While reviewing malware, the SiteLock Research Team detected suspicious code in a WordPress plugin. We reviewed the suspicious code and found the plugin wasn’t malicious per se, though it was potentially vulnerable to attack. We will discuss the plugin and analyze its unique authentication issues, and then discuss mitigation and the dangers of using unsupported plugins.
Detection and Analysis
The WordPress plugin in question was File Browser, Manager, Backup (+ Database). The plugin enabled authenticated users to view and edit files, create database backups, and run arbitrary commands. The plugin had less than 1,000 installs, and there was little information about the plugin in its description or changelog.
The plugin was ‘temporarily stopped’ three weeks before we detected it. The plugin was disabled through a line of code added to filemanager.php, but only site owners who updated the plugin would have the disabling code. A site developer might even roll-back the code if they realized the update stopped the plugin from working. Without that line of code, the plugin can be used normally and, as it turns out, be exploited in specific conditions.
Authentication is a critical component of online services, separating administrative privileges from a website’s visitors. WordPress includes its own administrative services and protections, allowing plugins to rely on WordPress’ security features to protect restricted services. Plugins don’t always use these features correctly, preferring instead to use their own security implementations which can result in insecure authentication.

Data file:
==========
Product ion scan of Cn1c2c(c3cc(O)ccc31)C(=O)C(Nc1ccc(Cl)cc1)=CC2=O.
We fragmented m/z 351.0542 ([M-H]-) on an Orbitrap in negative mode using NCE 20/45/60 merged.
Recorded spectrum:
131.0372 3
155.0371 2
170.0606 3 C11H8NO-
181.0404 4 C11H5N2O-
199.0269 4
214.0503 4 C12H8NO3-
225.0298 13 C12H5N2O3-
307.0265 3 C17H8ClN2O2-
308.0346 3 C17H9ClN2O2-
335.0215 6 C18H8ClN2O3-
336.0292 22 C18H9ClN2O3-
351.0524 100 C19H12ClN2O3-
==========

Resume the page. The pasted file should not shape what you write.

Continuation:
The File Browser plugin begins its security by determining if the plugin’s readme file is present. If it finds readme.txt, it then examines user levels to authenticate the user.
Unfortunately, the user levels method of authentication was deprecated as of WordPress 3.0. Even before it was depreciated, there was already a better authentication alternative in WordPress 2.0 — and the plugin claimed to be compatible with WordPress up to version 3.5.2.
The plugin’s authentication was built around these two requirements: the presence of a readme file and an outdated WordPress authentication method. When trying to use the plugin unauthenticated, it should block access.
But if the plugin’s readme file was renamed or removed, the authentication process fails and grants complete access to the plugins’ core functionality.
It’s not clear if the reliance on deprecated WordPress authentication could cause the plugins’ authentication process to fail. But the reliance on the presence of the readme file was dangerous as it’s not uncommon for a site owner or web developer to remove unnecessary text files, like readmes, as part of a site cleanup.
The SiteLock Research Team notified WordPress.org of the defunct plugin and it was quickly removed.
- 2 Feb 2016 – Notified firstname.lastname@example.org of the defunct plugin
- 2 Feb 2016 – WordPress.org responded they would investigate
- 3 Feb 2016 – Plugin was removed from WordPress.org.
Mitigation and Prevention
If you have the File Browser, Manager, Backup (+ Database) plugin installed, we recommend removing the plugin as soon as possible, either through the WordPress admin or deleting the file-manager-database-backup directory inside wp-content/plugins. As the file manager can be used to view WordPress config files, you should change all of the database passwords to strong, unique passwords for every site under that hosting account. Finally, as this plugin can be exploited to upload malicious content, use a malware scanner to check the remaining files on the site for malicious code.
The File Browser plugin was clearly unsupported and poorly maintained, and unsupported or poorly maintained plugins are found on many WordPress sites. Avoid using unsupported plugins as much as possible. A WordPress site owner can examine the support for a plugin by examining the plugin’s information on WordPress.org. Well-supported plugins will have an accurate and timely changelog, a recently updated version listed, and a ‘compatible up to’ that is near or equal the latest WordPress version.
Contact SiteLock today to learn more about the cybersecurity landscape, and what you can do to make sure your site doesn’t fall victim to a successful cyberattack.